Top five things to avoid while fundraising

Too much faith in ‘early-bird’ discounts and letting the firm’s senior figurehead do all the talking are among some of the biggest mistakes GPs commit while on the fundraising trail. 

There’s more than 2,000 of you out there looking to raise a whopping $740 billion in capital, according to Bain & Company’s 2015 global private equity report citing Cambridge Associate research.

And unless you’re part of the lucky minority able to raise multi-billion dollar funds at lightning quick speed, the average amount of time needed to raise a new fund still hovers around 17 months – i.e. little has changed since the global financial crisis, the report said.

Fundraising will always be determined by past performance, the right team in place and a helping of luck and market timing, to name a few obvious factors, but the close-calls may also be shaped by less obvious things, such as who commands the room during a fundraising pitch for instance. Which brings us to our top five mistakes GPs commit while on the fundraising trail:

Give others a chance to speak: It’s tempting to have the firm’s senior figurehead – the smooth talking individual who rose through the ranks with charisma and experience – to field most questions during LP meetings, but really the person speaking should always be the person best able to answer the question. LPs tell us they can sense when a junior partner, or someone relatively new, takes a backseat during interviews as a sign of respect to the veterans. It may be worth discussing in advance that all people present are encouraged to speak.

Ditch the boring PowerPoint: When was the last time you enjoyed a 30-page slideshow? Right, and for LPs they can be just as dull. As far as presentations go, investors want to get right down to business (they’re bound to have studied the PPM in advance) and get something granular and also much more personal out of that first introductory meeting. After a few slides explaining the basics, it’s better to tell your story with eye contact and more natural-sounding dialogue.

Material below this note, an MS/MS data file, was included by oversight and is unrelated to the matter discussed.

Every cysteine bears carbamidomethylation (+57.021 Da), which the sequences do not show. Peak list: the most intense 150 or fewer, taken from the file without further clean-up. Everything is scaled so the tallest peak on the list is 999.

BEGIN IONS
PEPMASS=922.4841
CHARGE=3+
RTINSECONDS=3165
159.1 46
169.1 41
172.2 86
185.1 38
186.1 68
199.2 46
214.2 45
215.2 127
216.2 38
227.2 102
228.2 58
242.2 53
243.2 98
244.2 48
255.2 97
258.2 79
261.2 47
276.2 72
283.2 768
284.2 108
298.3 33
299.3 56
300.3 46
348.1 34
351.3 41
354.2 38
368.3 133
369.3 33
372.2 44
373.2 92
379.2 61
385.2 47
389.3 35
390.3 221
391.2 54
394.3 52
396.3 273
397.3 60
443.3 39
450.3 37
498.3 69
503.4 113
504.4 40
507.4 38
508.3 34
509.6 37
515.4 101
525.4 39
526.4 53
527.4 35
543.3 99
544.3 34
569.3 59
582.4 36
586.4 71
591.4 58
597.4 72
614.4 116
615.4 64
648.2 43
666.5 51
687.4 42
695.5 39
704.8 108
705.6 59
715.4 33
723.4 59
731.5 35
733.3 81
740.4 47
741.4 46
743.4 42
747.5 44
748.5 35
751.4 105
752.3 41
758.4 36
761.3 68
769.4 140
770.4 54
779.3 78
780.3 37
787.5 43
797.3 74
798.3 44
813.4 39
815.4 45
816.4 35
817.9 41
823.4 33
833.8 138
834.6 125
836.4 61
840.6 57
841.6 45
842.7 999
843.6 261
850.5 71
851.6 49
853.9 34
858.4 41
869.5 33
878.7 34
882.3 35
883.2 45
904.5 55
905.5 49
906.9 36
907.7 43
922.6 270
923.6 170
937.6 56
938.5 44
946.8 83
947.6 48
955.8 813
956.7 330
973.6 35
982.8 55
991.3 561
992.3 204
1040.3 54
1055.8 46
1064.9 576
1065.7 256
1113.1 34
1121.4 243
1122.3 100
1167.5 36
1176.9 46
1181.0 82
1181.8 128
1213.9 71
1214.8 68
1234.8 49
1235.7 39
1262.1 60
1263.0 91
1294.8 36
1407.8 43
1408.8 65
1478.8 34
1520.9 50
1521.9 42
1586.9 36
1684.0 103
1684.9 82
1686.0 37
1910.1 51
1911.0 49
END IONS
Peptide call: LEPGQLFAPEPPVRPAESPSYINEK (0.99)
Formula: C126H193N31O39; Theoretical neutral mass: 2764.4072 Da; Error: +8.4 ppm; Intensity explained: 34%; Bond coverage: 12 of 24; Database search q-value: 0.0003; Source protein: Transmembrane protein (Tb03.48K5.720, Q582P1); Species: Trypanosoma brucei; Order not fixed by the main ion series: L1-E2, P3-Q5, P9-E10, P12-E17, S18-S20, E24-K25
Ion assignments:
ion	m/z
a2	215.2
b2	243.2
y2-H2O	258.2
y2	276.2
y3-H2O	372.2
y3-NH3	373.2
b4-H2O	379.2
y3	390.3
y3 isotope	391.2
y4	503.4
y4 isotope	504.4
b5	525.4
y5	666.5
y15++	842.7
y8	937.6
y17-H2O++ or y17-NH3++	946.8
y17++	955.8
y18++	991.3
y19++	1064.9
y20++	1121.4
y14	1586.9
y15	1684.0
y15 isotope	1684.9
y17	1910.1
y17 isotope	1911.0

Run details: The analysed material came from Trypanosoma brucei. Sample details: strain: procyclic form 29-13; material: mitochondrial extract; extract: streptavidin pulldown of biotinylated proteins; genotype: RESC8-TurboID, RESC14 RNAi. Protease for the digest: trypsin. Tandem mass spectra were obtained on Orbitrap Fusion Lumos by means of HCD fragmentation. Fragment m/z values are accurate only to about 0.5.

Don’t overestimate the power of early-bird discounts: On the one hand, offering investors first-round sweeteners can help build or sustain fundraising momentum, which is crucial now that it’s become harder to hold LPs’ interest and maintain relevance. But on the other, less visible hand is the air of desperation some LPs see in the offer. Despite the attractiveness of a management fee that can be up to 10 percent lower, some say the concept of an early bird discount raises questions about the credibility of the GP and its ability to raise the money. There’s a balance there, and it can be tough to find.

Do your homework: Not every LP is the same, making it paramount to understand an investor’s portfolio needs before taking a meeting. An LP with heavy exposure to US mid-market funds for example isn’t interested in hearing about your North America growth fund no matter how great your pitch is. Likewise, an LP insistent on a certain degree of ESG reporting doesn’t want to waste it’s time with managers who consider it less important.

Be aware of the ‘data miners’:  On the flipside, GPs should be cautious to protect their own valuable time by avoiding LPs that take meetings just to gain market information. These “data miners” don’t have any genuine intention of making a commitment (they may have no spare capital to commit or are already over-allocated), but wish to engage as many managers as possible to keep their options open and stay abreast of market terms.

Want more investor relations strategies and insights? If so, readers are encouraged to check out the 2015 PEI Investor Relations and Communications Forum in New York between June 9 and June 10. Now in its tenth year, the conference is the premier event for anyone responsible for the vital functions of IR, fundraising and communicating with LPs, media and other important stakeholders.